Another, related point, is that what I think is missing from the advice on how to correct someone, should you choose to do so, is that this is probably better done in private. Correcting someone’s language in public – even if their mistakes are ‘real’ – is considered grammar shaming, and can be seen to be as rude as publicly pointing out (perceived) errors in the way they dress, wear their hair, or who they choose to be friends with.

However, I suspect that this goes even more for corrections on the way we use language because this is such an important part of our identity. The way we use language is possibly the most fundamental expression of our personal identity we have. Our language indicates to others which social group(s) we belong to, perhaps more subtly, but perhaps also more fundamentally, than anything else we do. If you publicly point out errors in someone’s language, you’re telling them that you think that who they are is wrong.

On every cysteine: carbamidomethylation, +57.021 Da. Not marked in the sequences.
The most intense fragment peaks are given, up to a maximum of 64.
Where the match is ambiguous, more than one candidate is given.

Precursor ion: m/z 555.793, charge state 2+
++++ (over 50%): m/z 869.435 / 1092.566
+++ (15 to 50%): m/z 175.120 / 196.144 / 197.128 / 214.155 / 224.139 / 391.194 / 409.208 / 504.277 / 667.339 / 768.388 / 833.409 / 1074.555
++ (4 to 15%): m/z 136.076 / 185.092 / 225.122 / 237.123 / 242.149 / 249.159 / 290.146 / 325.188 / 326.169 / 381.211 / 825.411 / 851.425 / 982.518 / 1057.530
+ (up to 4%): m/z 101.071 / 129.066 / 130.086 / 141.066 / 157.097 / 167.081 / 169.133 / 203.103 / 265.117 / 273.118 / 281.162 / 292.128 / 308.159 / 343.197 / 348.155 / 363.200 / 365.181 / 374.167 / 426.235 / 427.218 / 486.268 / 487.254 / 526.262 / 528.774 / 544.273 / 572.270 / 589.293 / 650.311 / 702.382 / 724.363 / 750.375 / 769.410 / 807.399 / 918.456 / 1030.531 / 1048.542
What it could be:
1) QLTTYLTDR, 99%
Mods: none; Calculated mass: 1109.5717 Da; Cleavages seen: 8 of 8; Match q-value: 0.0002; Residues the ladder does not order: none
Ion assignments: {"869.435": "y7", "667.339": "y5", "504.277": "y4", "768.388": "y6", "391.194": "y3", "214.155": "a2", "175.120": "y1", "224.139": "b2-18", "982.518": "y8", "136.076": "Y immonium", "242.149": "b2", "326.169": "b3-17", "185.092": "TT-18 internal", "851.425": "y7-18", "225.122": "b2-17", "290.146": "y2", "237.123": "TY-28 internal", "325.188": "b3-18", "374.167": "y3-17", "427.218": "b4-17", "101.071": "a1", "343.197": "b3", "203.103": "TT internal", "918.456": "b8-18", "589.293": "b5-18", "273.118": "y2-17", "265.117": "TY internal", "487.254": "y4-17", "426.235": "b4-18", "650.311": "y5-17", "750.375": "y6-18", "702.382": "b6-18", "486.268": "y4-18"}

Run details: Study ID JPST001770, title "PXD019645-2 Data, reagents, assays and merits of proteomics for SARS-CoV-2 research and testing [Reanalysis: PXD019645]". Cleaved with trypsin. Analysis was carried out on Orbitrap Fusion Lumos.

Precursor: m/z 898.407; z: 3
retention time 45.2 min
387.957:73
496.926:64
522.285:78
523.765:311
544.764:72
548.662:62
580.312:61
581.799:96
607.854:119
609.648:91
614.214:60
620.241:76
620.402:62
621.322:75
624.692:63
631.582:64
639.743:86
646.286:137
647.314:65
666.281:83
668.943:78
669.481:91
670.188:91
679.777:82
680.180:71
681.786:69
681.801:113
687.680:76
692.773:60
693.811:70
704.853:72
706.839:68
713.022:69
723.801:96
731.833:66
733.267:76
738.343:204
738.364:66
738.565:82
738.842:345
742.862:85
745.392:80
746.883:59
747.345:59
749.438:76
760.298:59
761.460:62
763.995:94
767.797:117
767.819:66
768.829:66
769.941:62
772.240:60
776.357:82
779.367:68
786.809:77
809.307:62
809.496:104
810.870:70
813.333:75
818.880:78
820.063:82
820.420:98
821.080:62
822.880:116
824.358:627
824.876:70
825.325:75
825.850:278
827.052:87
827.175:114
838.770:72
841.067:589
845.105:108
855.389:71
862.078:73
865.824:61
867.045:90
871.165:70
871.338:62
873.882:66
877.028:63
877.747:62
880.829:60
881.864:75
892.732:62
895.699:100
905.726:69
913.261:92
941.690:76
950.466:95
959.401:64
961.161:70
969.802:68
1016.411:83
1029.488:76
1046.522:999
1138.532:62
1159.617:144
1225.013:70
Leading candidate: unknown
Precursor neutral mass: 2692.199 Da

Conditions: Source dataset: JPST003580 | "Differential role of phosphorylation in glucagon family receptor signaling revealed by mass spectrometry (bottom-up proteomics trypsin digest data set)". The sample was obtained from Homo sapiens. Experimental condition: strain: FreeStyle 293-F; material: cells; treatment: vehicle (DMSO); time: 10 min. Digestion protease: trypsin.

So can you correct someone’s language without being a language bully? Probably, but always at your own risk. Your thoughts?


About Robin Straaijer

I am a linguist and EAP trainer, working on English prescriptivism and Standard English. Lover of photography and comedy.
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8 Responses to Can you correct someone without being a language bully?

  1. Doreen DUGELAY says:

    How much of this is purely cultural and specific to the English-speaking world? Working as a translator/interpreter/teacher in France, I have often heard comments from French people along the lines of: “Why doesn’t my [American] colleague correct my mistakes in English? He knows I’m trying to learn.” While Americans tend to complain: “Why did he correct my French? I thought he liked me! He knows I’m trying to learn.”

    Americans seem to have an ingrained notion that correcting other people’s language is very bad manners, whatever the language. British people, on the other hand, are completely uninhibited about correcting what would be perfectly correct in other countries, usually smugly insisting “It’s called English for a reason.” So I get conversations like this at the train station:

    Me: Just chuck your stuff in the trunk.
    British guest: Oh, I can’t do that! But I’ll bung it in the boot.